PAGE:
Start-up and small businesses across the UK have suffered badly during the Covid-19 pandemic and now complications arising from Brexit have hit them too.

The Government’s most recent voluntary fortnightly business survey shows that in recent weeks, businesses have had challenges in exporting goods.

Of the businesses that took part in the survey, 35% claimed that disruption at the UK borders was the main problem when importing goods whilst 34% felt that the changes in transportation costs was the biggest issue for exporting.

Mario MaGonya, 22, the founder of lifestyle brand Gonya Wear, has struggled to bringing in his usual orders from his own retail supplier.

“I haven’t managed to release the tracksuits that I would like [to] as well because of the [Covid-19] restrictions in Pakistan where my supplier is based.”

MaGonya also added that changing his supplier would be very difficult for him to do as well. He said “To find another supplier is another ball-game… you have to build trust, you have to build a relationship with that supplier”.

“One of the positives of going online is the customer will be able to order from the comfort of their own homes during lockdown”
Mario maGONYA, FOUNDER OF GONYA WEAR

According to MaGonya, the global pandemic has interrupted his part-time income he receives at one of Nando’s chain of restaurants. Which in turn, leaves him with less money to invest in his business.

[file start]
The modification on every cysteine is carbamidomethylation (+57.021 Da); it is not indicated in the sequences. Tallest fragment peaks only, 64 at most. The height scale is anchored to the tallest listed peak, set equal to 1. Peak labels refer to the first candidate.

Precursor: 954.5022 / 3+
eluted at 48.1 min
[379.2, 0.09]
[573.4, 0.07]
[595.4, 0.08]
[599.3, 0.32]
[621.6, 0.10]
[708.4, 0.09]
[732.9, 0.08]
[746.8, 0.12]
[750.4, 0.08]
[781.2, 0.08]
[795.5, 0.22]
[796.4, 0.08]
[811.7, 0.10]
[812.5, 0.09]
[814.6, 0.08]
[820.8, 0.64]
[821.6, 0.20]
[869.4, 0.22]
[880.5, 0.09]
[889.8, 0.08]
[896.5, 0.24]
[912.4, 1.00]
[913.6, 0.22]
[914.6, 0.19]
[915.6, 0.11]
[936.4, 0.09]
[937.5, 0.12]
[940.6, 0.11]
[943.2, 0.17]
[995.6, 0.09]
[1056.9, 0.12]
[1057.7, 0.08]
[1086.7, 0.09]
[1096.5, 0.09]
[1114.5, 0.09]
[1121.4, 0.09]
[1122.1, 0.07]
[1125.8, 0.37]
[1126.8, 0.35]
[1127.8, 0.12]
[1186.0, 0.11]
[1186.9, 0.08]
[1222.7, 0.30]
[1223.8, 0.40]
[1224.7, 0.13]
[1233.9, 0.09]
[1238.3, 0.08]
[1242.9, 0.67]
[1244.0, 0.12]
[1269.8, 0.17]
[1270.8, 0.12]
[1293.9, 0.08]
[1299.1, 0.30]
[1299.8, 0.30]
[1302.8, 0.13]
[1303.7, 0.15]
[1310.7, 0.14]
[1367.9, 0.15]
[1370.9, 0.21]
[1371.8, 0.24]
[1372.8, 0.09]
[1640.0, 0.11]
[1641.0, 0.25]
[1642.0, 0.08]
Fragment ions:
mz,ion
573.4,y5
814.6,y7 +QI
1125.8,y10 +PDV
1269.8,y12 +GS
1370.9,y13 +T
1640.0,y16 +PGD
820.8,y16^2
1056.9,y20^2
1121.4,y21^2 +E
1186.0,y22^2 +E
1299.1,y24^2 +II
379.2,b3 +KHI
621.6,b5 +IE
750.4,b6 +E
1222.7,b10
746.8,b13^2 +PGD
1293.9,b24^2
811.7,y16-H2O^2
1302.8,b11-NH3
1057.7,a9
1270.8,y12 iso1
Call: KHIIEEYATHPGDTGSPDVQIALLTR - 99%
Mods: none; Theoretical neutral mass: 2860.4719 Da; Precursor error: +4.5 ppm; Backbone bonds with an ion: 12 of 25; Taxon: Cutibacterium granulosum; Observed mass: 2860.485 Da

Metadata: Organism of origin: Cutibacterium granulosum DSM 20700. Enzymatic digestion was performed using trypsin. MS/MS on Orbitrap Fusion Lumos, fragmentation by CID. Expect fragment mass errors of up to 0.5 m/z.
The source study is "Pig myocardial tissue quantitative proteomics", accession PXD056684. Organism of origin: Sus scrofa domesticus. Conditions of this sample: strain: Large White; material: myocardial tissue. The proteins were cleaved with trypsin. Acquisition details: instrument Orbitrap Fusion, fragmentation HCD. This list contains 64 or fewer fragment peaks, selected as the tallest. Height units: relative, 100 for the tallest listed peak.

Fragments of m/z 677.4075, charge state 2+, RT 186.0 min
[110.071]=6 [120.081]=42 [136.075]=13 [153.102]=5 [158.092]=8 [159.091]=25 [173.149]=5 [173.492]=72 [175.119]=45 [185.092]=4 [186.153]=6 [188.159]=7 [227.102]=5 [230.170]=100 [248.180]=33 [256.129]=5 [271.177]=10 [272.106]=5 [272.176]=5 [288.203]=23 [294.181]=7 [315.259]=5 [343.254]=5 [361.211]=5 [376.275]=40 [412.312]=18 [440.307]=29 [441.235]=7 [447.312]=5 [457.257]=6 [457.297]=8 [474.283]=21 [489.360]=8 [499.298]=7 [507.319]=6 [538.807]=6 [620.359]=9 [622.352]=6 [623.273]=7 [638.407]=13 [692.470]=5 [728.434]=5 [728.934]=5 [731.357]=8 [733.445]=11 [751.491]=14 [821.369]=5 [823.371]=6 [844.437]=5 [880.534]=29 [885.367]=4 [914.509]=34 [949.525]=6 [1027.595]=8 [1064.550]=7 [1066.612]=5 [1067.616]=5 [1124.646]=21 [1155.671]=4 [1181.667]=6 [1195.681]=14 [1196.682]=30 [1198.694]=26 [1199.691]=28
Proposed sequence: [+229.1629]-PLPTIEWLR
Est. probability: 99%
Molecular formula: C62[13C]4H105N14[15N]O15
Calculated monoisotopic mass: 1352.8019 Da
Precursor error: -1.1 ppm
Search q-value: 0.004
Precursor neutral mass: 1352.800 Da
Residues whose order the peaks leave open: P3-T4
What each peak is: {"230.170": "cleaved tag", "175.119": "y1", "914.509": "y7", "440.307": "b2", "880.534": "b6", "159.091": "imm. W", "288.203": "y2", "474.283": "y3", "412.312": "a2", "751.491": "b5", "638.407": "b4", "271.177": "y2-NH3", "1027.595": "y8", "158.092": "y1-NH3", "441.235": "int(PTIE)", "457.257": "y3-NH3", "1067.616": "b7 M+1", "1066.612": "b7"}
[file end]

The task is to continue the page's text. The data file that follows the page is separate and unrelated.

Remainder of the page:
“Due to not [having enough money for] getting supply, due to low [amounts of] shifts at work and Covid-19 restrictions, I haven’t been able to make as many orders as I would like”.

MaGonya also said, “I would’ve liked to release some more concepts, some more T-shirts, some more tracksuits”.

Mario MaGonya speaking about trying to maintain customer relationships

As a young brand, founded in 2018, MaGonya values the customer relationship he has with previous consumers of his merchandise. Normally, he and his team would hand-deliver orders and get to know the customer to build a bond with them and Gonya Wear.

In a bid to keep those relationships, he wants to build a website for his brand.

“One of the positives of going online is the customer will be able to order from the comfort of their own homes during [the national] lockdown. We don’t know when that’s going to end”.

Mario MaGonya hopes that the website will help him not only keep his brand’s relationship with their customers but also expand his brand’s awareness on the internet.